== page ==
The mechanism underlying the regulatory control of OspC synthesis by B. burgdorferi during tick feeding has received much attention and was nicely reviewed by Samuels [70]. From the initial observations that an increase in temperature and the tick’s blood meal stimulate the upregulation of OspC [65], [66], [71], the production of this protein and many others requires the Rrp2-RpoN-RpoS cascade. Little is yet known about the regulatory control of Vtp by B. hermsii but two interesting differences are apparent. First, while an increase in temperature during in vitro growth stimulates B. burgdorferi to make OspC, the opposite is true for B. hermsii, which turns on Vtp when grown in culture at lower temperatures and following acquisition from a warm-blooded mammal to the cold-blooded tick [23]. These opposite affects of temperature may relate to bacterial growth rate as was recently proposed for B. burgdorferi [72]. We have recently released the genomes of four isolates of B. hermsii, which are available in GenBank of the National Center for Biotechnology Information. These data include the chromosomal sequence of the isolate B. hermsii DAH (CP000048) we used in our present study, as well as B. hermsii YOR (CP004146), B. hermsii MTW (CP005680) and B. hermsii YTB (CP005706). While these spirochetes contain most genes of the two component regulatory response-RpoS cascade, none of them contains an intact RpoN gene. Therefore, comparative differences in how B. burgdorferi and B. hermsii control the synthesis of OspC and Vtp, respectively, await further investigation.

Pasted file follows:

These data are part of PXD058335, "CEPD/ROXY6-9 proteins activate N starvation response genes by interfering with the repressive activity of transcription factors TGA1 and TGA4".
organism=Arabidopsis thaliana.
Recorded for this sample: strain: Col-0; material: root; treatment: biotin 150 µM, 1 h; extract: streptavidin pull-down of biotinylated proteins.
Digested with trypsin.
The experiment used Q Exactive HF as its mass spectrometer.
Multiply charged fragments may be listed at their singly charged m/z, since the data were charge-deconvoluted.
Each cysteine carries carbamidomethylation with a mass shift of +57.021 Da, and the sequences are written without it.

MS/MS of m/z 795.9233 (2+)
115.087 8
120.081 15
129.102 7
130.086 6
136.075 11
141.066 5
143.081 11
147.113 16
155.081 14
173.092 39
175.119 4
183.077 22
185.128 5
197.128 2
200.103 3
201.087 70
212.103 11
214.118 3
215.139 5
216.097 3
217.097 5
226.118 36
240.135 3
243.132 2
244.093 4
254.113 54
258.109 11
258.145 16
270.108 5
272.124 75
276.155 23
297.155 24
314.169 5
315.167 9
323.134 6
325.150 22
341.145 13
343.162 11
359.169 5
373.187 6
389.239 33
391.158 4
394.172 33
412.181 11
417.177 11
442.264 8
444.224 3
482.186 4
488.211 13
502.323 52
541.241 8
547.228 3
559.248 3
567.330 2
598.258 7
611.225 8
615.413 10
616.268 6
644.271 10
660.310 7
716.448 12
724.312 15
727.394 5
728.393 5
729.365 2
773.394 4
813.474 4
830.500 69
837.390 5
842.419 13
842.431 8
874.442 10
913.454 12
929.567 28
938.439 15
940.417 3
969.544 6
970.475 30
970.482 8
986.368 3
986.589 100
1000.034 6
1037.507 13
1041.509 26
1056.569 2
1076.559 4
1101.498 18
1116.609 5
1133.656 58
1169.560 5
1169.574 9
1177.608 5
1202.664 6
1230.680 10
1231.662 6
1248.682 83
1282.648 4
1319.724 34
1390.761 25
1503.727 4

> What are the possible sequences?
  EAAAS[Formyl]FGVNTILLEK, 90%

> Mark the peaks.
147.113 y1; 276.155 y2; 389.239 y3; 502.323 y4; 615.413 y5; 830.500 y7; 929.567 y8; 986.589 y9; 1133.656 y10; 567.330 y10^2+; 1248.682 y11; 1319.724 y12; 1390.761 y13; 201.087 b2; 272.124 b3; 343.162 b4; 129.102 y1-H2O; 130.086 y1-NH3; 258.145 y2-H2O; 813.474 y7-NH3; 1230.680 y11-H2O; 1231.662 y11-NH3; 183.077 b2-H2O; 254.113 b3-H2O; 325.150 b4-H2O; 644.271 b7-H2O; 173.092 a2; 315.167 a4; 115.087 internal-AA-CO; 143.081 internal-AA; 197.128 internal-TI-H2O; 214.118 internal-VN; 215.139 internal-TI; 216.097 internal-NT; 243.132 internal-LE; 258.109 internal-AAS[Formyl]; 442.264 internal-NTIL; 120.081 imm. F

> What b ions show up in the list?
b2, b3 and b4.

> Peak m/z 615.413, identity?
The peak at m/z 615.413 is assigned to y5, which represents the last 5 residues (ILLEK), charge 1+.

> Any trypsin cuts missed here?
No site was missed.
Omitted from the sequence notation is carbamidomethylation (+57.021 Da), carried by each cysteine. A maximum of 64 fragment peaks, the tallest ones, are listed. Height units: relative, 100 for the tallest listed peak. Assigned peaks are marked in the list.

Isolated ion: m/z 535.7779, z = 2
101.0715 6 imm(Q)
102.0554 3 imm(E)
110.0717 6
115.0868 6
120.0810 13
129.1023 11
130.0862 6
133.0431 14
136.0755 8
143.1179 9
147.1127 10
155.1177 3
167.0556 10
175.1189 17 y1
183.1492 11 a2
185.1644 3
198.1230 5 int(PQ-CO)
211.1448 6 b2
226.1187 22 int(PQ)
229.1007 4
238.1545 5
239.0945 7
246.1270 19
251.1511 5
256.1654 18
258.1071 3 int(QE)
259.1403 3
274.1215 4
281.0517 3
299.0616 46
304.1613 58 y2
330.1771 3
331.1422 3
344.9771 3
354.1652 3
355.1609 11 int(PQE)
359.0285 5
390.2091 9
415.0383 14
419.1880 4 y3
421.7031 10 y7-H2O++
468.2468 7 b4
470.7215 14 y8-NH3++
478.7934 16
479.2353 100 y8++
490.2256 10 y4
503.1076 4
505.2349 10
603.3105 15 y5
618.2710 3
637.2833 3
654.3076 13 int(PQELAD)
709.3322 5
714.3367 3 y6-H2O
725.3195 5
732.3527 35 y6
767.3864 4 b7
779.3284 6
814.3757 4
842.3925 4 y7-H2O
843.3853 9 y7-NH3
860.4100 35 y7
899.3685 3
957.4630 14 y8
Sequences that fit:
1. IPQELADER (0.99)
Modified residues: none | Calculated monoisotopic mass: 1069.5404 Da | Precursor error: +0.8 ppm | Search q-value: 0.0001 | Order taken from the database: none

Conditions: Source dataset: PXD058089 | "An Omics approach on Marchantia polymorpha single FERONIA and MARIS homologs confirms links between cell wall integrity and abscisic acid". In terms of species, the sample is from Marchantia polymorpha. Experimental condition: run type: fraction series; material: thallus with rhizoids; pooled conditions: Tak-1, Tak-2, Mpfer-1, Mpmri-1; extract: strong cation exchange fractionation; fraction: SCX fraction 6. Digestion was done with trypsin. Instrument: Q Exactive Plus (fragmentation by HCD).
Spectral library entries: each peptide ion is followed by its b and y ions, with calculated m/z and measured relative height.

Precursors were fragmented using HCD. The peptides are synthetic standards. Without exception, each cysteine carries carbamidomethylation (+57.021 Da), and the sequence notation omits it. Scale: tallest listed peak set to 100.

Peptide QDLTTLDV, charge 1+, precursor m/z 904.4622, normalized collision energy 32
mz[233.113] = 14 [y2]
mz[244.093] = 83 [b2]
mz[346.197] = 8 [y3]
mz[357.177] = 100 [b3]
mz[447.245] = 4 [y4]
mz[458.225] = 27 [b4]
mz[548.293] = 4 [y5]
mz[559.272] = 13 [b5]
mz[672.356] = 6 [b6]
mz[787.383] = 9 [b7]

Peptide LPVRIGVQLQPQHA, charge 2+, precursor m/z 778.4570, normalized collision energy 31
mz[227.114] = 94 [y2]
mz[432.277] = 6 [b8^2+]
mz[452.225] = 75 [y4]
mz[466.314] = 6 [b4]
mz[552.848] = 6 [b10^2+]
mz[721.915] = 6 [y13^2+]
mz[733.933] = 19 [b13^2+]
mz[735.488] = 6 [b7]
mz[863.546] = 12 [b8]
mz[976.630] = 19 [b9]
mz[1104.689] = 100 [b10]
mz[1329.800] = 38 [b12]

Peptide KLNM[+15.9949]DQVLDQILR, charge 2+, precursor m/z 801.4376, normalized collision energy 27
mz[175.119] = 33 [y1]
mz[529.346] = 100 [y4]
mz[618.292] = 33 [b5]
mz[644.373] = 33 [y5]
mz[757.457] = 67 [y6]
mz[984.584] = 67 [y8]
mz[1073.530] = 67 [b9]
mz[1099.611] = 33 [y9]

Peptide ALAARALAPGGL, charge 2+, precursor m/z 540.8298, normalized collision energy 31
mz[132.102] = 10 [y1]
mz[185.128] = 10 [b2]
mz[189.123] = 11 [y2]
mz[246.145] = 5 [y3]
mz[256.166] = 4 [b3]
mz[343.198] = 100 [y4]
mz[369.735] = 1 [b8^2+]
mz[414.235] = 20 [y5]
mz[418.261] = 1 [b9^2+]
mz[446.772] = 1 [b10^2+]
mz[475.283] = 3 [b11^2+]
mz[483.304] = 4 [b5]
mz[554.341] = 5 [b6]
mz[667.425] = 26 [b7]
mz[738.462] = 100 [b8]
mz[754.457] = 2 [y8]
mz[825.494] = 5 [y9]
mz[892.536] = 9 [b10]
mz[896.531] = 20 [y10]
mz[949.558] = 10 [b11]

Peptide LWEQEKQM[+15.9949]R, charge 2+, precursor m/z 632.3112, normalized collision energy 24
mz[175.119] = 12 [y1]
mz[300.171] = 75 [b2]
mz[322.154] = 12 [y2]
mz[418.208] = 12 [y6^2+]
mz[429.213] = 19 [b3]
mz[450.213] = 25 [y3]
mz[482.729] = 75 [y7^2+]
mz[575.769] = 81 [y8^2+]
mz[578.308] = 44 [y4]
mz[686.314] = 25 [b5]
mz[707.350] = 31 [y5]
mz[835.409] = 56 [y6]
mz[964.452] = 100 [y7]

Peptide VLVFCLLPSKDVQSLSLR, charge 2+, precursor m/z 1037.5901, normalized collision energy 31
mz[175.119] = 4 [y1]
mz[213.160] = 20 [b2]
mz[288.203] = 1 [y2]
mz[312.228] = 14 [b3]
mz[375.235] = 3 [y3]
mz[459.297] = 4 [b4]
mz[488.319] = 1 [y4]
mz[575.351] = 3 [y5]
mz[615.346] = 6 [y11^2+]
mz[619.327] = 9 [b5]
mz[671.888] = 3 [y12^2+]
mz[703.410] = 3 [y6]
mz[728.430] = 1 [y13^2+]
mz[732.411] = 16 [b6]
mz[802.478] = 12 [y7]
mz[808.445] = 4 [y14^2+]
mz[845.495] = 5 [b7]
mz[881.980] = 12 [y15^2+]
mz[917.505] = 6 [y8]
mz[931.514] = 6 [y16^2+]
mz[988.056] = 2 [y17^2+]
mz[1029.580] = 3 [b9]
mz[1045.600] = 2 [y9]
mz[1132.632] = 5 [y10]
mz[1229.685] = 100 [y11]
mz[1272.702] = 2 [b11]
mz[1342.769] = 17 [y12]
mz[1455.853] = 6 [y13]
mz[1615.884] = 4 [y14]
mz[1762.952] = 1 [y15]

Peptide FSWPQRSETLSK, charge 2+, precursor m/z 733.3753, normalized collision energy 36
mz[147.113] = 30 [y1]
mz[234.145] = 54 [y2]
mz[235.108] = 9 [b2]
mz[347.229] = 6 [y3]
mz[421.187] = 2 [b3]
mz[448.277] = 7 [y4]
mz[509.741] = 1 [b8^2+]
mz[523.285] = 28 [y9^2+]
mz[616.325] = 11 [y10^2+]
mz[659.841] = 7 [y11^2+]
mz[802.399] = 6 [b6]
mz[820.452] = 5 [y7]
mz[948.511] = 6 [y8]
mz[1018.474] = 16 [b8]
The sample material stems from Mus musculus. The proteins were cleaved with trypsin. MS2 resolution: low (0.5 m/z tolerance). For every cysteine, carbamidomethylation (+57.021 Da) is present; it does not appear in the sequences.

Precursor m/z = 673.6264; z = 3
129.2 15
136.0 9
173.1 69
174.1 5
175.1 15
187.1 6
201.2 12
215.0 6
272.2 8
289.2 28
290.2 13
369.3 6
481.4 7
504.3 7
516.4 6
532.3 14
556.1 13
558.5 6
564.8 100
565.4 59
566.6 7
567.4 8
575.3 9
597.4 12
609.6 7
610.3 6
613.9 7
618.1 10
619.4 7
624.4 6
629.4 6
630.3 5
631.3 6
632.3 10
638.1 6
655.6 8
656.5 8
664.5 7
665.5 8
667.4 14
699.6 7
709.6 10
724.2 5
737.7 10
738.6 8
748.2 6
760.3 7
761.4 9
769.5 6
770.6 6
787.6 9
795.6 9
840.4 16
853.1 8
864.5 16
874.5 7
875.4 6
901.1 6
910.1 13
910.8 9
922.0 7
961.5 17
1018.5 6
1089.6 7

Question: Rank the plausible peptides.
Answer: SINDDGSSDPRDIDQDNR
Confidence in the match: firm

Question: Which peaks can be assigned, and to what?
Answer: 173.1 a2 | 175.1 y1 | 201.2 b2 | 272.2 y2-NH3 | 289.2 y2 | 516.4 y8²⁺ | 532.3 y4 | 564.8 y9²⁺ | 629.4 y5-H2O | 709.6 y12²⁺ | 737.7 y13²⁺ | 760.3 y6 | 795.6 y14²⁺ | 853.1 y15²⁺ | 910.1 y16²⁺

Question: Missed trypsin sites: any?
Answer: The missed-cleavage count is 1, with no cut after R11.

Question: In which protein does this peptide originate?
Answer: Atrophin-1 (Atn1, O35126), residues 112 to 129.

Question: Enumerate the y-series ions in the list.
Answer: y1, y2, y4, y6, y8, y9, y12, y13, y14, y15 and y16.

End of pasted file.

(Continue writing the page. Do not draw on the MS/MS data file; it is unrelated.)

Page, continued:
Interestingly, the reciprocal expression of a vmp and vtp by B. hermsii while grown in vitro, in which single cells produce either a Vmp or Vtp, but not both [26] was not what we observed in the salivary glands of infected ticks. Our double-label IFA stains demonstrated that spirochetes never produced Vlp7 in tick salivary glands regardless of the strain examined. The analysis of the Δvtp mutant showed that these B. hermsii cells lacked both Vtp and a Vmp in the salivary glands and were not infectious by tick bite. Recently, Marcisisin and colleagues described such a B. hermsii variant that arose spontaneously in the type strain HS1, which after years of continuous in vitro cultivation no longer produced a Vmp or Vtp [73]. This spirochete was no longer infectious in mice by needle inoculation but was used to hyperimmunize animals to generate antibodies to other surface proteins. Our Δvtp mutant remained infectious by needle inoculation, which we assume was due to the production of Vlp7 during growth in vitro.